Instacart, the grocery-delivery company that saw its business boom during the pandemic, priced its long-awaited IPO at $30 a share on Monday, and will become the first notable venture-backed tech company to hit the U.S. public market since December 2021.
The offering came in at the top end of the expected range of $28 to $30 a share, and values Instacart at about $10 billion on a fully diluted basis. There were 22 million shares sold in the initial public offering, with 14.1 million coming from the company and 7.9 million from existing shareholders. The stock is set to debut on the Nasdaq Stock Market on Tuesday under ticker symbol “CART.”
The 11-year-old company, which delivers groceries from chains including Kroger, Costco and Wegmans, had to drop its stock price dramatically to make it appealing for public market investors. In early 2021, at the height of the Covid pandemic, Instacart raised money at a $39 billion valuation, or $125 a share, from prominent venture firms like Sequoia Capital and Andreessen Horowitz, along with big asset managers Fidelity and T. Rowe Price.
The tech IPO market has been largely shuttered since December 2021, as inflationary pressures and rising interest rates pushed investors out of risk and led to a plunge in the prices of internet and software stocks. Instacart’s performance, along with the upcoming debut of cloud software vendor Klaviyo, could help determine if other billion-dollar-plus companies in the pipeline are willing to test the waters.
Instacart has sacrificed growth for profitability, proving in the process that its business model can generate earnings. Revenue increased 15% in the second quarter to $716 million, down from growth of 40% in the year-earlier period and about 600% in the early months of the pandemic. The company reduced headcount in mid-2022 and lowered costs associated with customer and shopper support.
Instacart started generating earnings in the second quarter of 2022, and in the latest quarter reported $114 million in net income, up from $8 million a year prior.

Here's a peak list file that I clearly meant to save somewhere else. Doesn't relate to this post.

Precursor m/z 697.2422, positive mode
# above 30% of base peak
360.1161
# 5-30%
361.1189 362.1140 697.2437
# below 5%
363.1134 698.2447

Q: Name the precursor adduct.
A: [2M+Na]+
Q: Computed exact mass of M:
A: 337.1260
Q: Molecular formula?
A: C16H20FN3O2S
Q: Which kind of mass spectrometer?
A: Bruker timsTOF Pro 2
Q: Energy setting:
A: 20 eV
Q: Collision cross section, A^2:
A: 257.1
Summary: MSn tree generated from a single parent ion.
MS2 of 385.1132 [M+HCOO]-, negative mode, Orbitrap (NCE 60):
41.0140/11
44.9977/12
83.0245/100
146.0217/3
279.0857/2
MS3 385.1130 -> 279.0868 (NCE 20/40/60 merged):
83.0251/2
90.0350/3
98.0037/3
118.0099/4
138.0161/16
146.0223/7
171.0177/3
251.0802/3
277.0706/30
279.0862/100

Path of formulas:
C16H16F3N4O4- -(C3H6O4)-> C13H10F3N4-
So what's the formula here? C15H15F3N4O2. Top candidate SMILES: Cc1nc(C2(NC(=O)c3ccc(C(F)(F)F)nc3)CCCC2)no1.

At $10 billion, Instacart will be valued at about 3.5 times annual revenue. Food-delivery provider DoorDash, which Instacart names as a competitor in its prospectus, trades at 4.25 times revenue. DoorDash’s revenue in the latest quarter grew faster, at 33%, but the company is still losing money. Uber’s stock trades for less than 3 times revenue. The ride-sharing company’s Uber Eats business is also named as an Instacart competitor.
The bulk of Instacart’s competition is coming from Amazon as well as big brick-and-mortar retailers, like Target and Walmart, which have their own delivery services. Target acquired Shipt in 2017 for $550 million.
Sequoia is Instacart’s biggest investor, with a fully diluted stake of 15%. While the Silicon Valley firm is sitting on a paper profit of over $1 billion on its total investment, the $50 million in shares it purchased in 2021 are now worth about one-quarter that amount.
Instacart co-founder Apoorva Mehta owns shares worth over $800 million, and is selling a small portion of them in the IPO. Mehta has been executive chair since the company appointed ex-Facebook executive Fidji Simo as his successor as CEO in 2021. Mehta is resigning from the board in conjunction with the IPO, and Simo is assuming the role of chair.
Only about 8% of Instacart’s outstanding shares were floated in the offering, with 36% of those sold coming from existing shareholders. The company said co-founders Brandon Leonardo and Maxwell Mullen are each selling 1.5 million, while Mehta is selling 700,000. Former employees, including those who were in executive roles as well as in product and engineering, are selling a combined 3.2 million shares.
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